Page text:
Despite its diversity, however, the majority culture remains strongly Protestant Christian, and the Southern Baptist and evangelical majority vocally and visibly dominate much of the public sphere. Across the state, according to the 2014 Pew Research Center’s telephone survey, 81% of adults identify as Christian, including more than half of Tennessee adults who identify as evangelical Protestants. In Tennessee, 77% of adults report believing in hell, 70% report praying at least daily, 71% rank religion as “very important” in their lives, 70% agree that the Bible is the Word of God, and 46% believe that the Bible should be taken literally.[1] Billboards across East Tennessee advertise churches, shout anti-abortion messages, and showcase Christian messages like “Life is short. Eternity Isn’t. –God.” Tennessee’s state legislature was among those that passed an Islamophobic ban on “sharia law” during Barack Obama’s presidency, and state legislators periodically make “freedom of information” requests in order to examine all our syllabi that mention Islam. At the macro level, East Tennessee presents many challenges to those of us who do not map neatly onto this majority culture. Fortunately, Knoxville’s local communities offer a rich spectrum of minority ideologies and identities that increasingly make it possible for greater parts of the city and greater numbers of its inhabitants to flourish.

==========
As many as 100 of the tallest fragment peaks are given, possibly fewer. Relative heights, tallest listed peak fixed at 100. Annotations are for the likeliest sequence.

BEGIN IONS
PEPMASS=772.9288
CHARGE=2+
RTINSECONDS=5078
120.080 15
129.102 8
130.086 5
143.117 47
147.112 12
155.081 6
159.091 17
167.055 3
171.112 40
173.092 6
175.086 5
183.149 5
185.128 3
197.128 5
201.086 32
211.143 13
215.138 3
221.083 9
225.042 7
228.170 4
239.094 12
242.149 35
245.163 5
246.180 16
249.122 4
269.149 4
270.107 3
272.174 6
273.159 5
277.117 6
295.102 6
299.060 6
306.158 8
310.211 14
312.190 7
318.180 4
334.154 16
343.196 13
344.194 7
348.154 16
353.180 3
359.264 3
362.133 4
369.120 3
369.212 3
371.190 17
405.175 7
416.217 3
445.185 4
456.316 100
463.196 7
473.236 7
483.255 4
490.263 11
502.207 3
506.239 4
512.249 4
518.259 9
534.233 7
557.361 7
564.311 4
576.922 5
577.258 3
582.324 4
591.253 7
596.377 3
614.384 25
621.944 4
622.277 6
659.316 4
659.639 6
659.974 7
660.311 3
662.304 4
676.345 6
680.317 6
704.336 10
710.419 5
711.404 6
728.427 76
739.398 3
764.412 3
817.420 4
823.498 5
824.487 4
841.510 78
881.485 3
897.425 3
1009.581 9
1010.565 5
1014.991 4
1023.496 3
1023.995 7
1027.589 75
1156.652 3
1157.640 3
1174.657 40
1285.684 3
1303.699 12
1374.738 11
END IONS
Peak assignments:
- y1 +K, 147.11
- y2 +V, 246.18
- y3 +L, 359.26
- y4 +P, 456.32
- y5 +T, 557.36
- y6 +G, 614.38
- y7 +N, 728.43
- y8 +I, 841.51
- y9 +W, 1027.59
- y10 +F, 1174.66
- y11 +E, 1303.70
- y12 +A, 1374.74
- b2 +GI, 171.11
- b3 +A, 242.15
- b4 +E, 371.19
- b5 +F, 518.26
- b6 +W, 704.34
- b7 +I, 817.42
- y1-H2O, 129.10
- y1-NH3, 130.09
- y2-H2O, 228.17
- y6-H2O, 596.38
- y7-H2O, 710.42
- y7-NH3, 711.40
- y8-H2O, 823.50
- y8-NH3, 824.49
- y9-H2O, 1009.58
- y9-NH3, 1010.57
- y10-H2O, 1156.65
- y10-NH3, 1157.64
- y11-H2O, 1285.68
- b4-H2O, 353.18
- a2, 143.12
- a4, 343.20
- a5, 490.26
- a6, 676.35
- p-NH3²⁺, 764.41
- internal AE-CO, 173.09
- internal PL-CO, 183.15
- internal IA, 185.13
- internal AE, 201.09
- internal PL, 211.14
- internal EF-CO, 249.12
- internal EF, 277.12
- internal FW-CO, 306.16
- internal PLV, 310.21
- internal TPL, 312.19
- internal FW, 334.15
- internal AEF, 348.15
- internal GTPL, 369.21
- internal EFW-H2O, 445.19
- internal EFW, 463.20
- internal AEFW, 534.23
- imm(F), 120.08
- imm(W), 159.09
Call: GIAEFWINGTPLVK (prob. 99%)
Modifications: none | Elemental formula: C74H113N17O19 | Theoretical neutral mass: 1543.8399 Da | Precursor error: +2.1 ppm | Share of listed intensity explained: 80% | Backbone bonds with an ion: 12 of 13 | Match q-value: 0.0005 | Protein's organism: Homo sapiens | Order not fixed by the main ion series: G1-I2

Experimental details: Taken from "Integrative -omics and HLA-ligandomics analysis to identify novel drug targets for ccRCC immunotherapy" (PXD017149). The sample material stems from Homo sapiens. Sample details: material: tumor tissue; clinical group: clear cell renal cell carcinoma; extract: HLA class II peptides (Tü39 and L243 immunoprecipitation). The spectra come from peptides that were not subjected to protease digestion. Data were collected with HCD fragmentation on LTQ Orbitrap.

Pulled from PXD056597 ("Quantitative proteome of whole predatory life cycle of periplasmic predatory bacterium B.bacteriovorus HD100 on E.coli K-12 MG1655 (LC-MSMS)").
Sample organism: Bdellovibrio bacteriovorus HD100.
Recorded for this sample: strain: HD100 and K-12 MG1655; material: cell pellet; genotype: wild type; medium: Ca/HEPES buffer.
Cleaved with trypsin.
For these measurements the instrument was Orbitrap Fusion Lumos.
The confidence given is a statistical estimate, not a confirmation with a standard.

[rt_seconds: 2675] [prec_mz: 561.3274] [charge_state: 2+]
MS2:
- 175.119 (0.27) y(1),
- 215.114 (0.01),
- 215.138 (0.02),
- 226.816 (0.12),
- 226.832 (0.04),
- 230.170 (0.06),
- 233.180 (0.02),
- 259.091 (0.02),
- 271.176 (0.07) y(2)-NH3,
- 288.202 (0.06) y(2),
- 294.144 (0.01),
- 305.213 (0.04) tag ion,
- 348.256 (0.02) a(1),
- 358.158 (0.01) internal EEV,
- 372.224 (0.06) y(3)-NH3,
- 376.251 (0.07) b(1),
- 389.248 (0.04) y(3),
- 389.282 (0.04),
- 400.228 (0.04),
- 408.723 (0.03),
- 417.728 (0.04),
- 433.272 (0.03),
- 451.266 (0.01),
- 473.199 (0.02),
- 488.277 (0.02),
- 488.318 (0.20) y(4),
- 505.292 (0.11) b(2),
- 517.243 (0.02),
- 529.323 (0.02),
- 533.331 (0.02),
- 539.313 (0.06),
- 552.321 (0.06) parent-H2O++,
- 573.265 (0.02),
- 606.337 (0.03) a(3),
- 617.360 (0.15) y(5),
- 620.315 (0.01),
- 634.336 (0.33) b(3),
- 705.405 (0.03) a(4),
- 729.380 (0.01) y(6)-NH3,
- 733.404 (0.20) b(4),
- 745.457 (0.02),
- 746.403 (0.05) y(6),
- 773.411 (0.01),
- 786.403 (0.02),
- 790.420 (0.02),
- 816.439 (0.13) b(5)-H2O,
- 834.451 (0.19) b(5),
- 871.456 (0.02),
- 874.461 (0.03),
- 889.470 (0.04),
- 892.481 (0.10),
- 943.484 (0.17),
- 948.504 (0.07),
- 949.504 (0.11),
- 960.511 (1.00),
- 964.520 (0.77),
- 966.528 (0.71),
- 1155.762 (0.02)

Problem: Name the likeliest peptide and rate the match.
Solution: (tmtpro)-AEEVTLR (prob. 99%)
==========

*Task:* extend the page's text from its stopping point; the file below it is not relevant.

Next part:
Given this context, it will come as no surprise that teaching “Introduction to the New Testament” in Knoxville is filled with any number of opportunities and challenges. The course is listed at the third-year level with no prerequisites, and typically has between forty and forty-five students. It is housed in my home Department of Religious Studies, and it is cross-listed with the History Department and two Interdisciplinary Programs – Judaic Studies and Middle East Studies. Because it is one option on a list of upper-level classes that fill a College requirement, it always has a wide range of students, from first-year students to graduating seniors, from Religious Studies majors and minors, to History majors and minors, to majors from other units who have chosen it off the College list. It always has a number of students with strong evangelical Protestant convictions, as well as others who have chosen to leave a church with those teachings and who harbor some frustration or anger from their experiences there. The class also usually includes a number of students with less zealous church affiliations, one or two Jewish students, a few Catholic students, a number of students who express little personal interest in religion, and occasionally a person committed to another religious tradition such as Islam. The class usually has a small amount of diversity in terms each of race, ethnicity, national origin, sexual orientation, gender identity, ability, marital status, parental status, veteran status, and age. Over the sixteen years I have taught at UT-Knoxville, I have adapted the course time and again to address my audience and our shifting local and national conversations, and it is a pleasure to share some of the strategies that have proven to be the most productive.

Setting the Tone: “What the Bible Says”